Wednesday, 11 February 2015

The terminator franchise

Before the release of a 3rd movie, the terminator films were among the best science fiction/action movies ever made. They had so many factors in their favor, its hard to even elaborate: Mind blowing action scenes, piercing music, suspense, horror, mans usurpation by his machines, and pre-destination paradoxs (the most important and least understood element in the terminator ethos).

In the 1st film, we discover that mankind has been engaged in a brutal war for survival against a machine superintelligence known as skynet. The human resistance, led by john connor, are ultimately victorious. But skynet, in a last twisted act of revenge, sends a series 800 terminator back through time to kill johns mother, before she has even conceived him. With their top general erased from existence, the war will retroactively take a different course. The resistance learns of this plot and send back an operative, kyle reese, to track down sarah connor and protect her. A tense game of cat and mouse unfolds between the humans and the machine assassin. After a high speed chase, they are captured by police and taken into custody. The terminator reappears at the police station and slaughters everyone while trying to reacquire sarah, but she is able to escape with reeses help. The pair develop feelings for each other, eventually making love while at a hotel. In a stunning turn of events, both sides utterly fail to change history. The terminator is destroyed and kyle is killed. But in the process, both time travellers lay down the seeds of the future: Sarah becomes pregnant with reeses child, and the terminators wreckage fall into the hands of cyberdyne. Thus, audiences are left with a fascinating grandfather paradox, whereby john connor and skynet essentially create themselves, guaranteeing the dark future will come to pass.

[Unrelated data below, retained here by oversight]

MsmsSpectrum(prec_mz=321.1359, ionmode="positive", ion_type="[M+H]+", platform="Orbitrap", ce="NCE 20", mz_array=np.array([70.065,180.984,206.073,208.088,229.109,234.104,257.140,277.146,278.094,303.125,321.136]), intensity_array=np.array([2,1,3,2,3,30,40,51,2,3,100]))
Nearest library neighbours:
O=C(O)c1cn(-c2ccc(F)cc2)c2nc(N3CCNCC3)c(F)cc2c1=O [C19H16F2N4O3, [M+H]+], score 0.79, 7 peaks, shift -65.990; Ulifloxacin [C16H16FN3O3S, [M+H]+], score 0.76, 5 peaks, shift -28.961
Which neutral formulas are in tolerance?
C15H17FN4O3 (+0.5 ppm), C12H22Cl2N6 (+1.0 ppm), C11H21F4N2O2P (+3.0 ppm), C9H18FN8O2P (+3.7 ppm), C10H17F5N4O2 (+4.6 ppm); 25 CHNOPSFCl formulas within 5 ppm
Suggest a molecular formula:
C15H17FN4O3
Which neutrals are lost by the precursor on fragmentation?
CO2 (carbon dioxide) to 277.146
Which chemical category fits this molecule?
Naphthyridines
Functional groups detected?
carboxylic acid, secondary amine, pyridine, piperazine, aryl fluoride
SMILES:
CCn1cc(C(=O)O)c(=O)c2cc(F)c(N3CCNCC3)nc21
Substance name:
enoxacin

In the 2nd film, sarah connor has been interned in a mental institution after trying to blow up a building owned by cyberdyne. As a result, john has been separated from her and placed in foster care, turning into a juvenile delinquent. Unbenownst to either of them, another machine assassin sent by skynet makes its arrival. This terminator, a more advanced 1000 series, begins searching the city for its target. But as before, the resistance was able to send an operative through time, a reprogrammed series 800 terminator. The T800 is able to rescue john from the T1000, break sarah out of the hospital, and safely escort the pair to mexico. By this time, however, sarah is overcome with a fierce desire to change the future. She tracks down miles dyson, the lead engineer for cyberdyne: His work centers on a radical type of microprocessor that will eventually be used in the skynet project. Though sarah initially trys to kill him, john and the T800 arrive in time to stop her, and inform dyson of the terrible ramifications his research will have. With his assistance, they decide to enter cyberdyne headquarters and destroy all records of their work. The T1000 reacquires john and sarah, and in a running battle, they wind up in a steel foundry. After a climatic showdown between the two terminators, the T1000 is destroyed. Using its newfound free will, the T800 decides to deactivate itself as well, to prevent humanity from collecting the technology that leads to skynets creation.
  Skynet and john connor created a time loop, 
a figure 8 that bent back on and fed into itself